I assumed this multiple-selection-allowed poll would allow one to not select any of the checkboxes and vote. Am I right? If so, that's the self-taught option. I already voted myself, so I'd like to ask someone who's self-taught and wishes to vote in the poll.
 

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Alexey: Since a few of us are self-taught to heck with the polls & just put it down as we have, including yourself.

Besides most of the polls are just something a member has dreamed up & not something that means anything.
 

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inline_four said:
I assumed this multiple-selection-allowed poll would allow one to not select any of the checkboxes and vote. Am I right? If so, that's the self-taught option. I already voted myself, so I'd like to ask someone who's self-taught and wishes to vote in the poll.
I've been riding for 36 yrs taught myself @ 8yrs old (OK you smartasses yes I'm 44!) What benefit is there to taking one?
 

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KJ's RR said:
I've been riding for 36 yrs taught myself @ 8yrs old (OK you smartasses yes I'm 44!) What benefit is there to taking one?
While I've not taken the class, I do plan on it because I realize that there may be some small things I do incorrectly. Even if I had taken the course before I started riding I'd probably take it again from time to time just to brush up. Knowing the proper form/techniques is one thing, but using them is another. People have a tendency to get lazy over time with certain things and a refresher course may get you back doing things properly.

I don't necessarily think the MSF is required to be a good rider, but it can certainly start you out on the right path and possibly get you there more quickly. I think it is entirely possible to become a good rider without it though, if the right attitude and a little common sense is used. :2cents:
 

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spicersh said:


I don't necessarily think the MSF is required to be a good rider, but it can certainly start you out on the right path and possibly get you there more quickly. I think it is entirely possible to become a good rider without it though, if the right attitude and a little common sense is used. :2cents:
That's true, but......

I'm agreeing with Scott and giving my story as support. Smitty's much the same.

When I started there was no MSF and no riding technique books like Code's and others. No family or friends that rode either. If there had been, the learning curve would have been DRAMATICALLY shortened and several of the early spills I had might have been totally avoided. I don't know that because my memory of them tends to be like so many others. "That there was NOTHING I could do." ;) While there's truth to that, nothing I could do, it doesn't mean that there was nothing that could be done. For those times that it was knowledge or judgement based, it might have saved me the trouble.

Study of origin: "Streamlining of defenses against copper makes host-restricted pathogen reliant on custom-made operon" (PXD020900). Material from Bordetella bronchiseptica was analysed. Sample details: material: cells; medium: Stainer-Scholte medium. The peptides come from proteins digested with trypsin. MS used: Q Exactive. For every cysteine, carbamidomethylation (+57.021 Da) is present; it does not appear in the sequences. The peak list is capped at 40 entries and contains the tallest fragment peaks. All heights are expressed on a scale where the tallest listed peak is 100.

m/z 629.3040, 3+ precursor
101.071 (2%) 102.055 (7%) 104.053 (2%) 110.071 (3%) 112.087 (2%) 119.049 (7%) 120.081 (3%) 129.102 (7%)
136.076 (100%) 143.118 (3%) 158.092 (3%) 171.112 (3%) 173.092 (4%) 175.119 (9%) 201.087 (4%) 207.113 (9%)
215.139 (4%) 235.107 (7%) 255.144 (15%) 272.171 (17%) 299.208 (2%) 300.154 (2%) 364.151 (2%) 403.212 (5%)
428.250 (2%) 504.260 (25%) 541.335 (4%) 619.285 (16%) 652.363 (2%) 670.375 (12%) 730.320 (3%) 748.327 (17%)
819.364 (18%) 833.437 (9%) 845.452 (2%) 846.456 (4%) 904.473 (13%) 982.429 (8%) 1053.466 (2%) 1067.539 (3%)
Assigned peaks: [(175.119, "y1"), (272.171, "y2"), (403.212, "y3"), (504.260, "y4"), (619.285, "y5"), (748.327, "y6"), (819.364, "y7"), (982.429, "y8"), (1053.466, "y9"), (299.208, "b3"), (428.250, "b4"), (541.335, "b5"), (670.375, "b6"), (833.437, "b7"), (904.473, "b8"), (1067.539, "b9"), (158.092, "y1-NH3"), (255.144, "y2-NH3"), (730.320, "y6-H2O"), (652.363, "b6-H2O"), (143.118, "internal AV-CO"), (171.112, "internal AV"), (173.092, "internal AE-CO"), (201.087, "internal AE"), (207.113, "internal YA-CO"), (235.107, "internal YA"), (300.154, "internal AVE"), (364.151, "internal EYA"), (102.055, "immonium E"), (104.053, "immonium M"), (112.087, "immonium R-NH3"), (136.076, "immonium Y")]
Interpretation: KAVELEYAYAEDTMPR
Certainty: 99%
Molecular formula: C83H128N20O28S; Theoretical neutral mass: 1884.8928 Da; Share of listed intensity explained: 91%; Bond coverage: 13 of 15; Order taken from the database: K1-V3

What I didn't need to learn the hard way was the importance of gear. I used that from day one and is the ONLY reason (+ luck) that I don't have any scars to show for a TON of riding.

I come to this conclusion logically based on history. I ride both faster and harder at times, as well as slower and more cautious at other times, and haven't had a bike down in nearly thirty years of thirty-five, riding about 20,000 miles a year. I can only attribute that to acquired knowledge and skill that would have been much nicer to learn through education instead of soley through experience. I'll bet at least a few of my spills could have been avoided entirely with knowledge alone. The rest probably were experience related, something that ONLY seat time will accomplish, but education may have helped with that too, knowing what technique to strive for instead of learning it totally hit or miss. While education will never replace experience for some things, it can help a ton.:thumb: JMO
 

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I taught myself how to ride from reading some of the books MSF published. I already knew how to have basic control over my bike about a month after I got it when I took the MSF course. Then I continued to teach myself by reading Total Control and watched the Twist of the Wrist video. I also learned from guys I ride with at the same time. Then last week I took the Team Promotion Trackday PLUS class and got my race certification.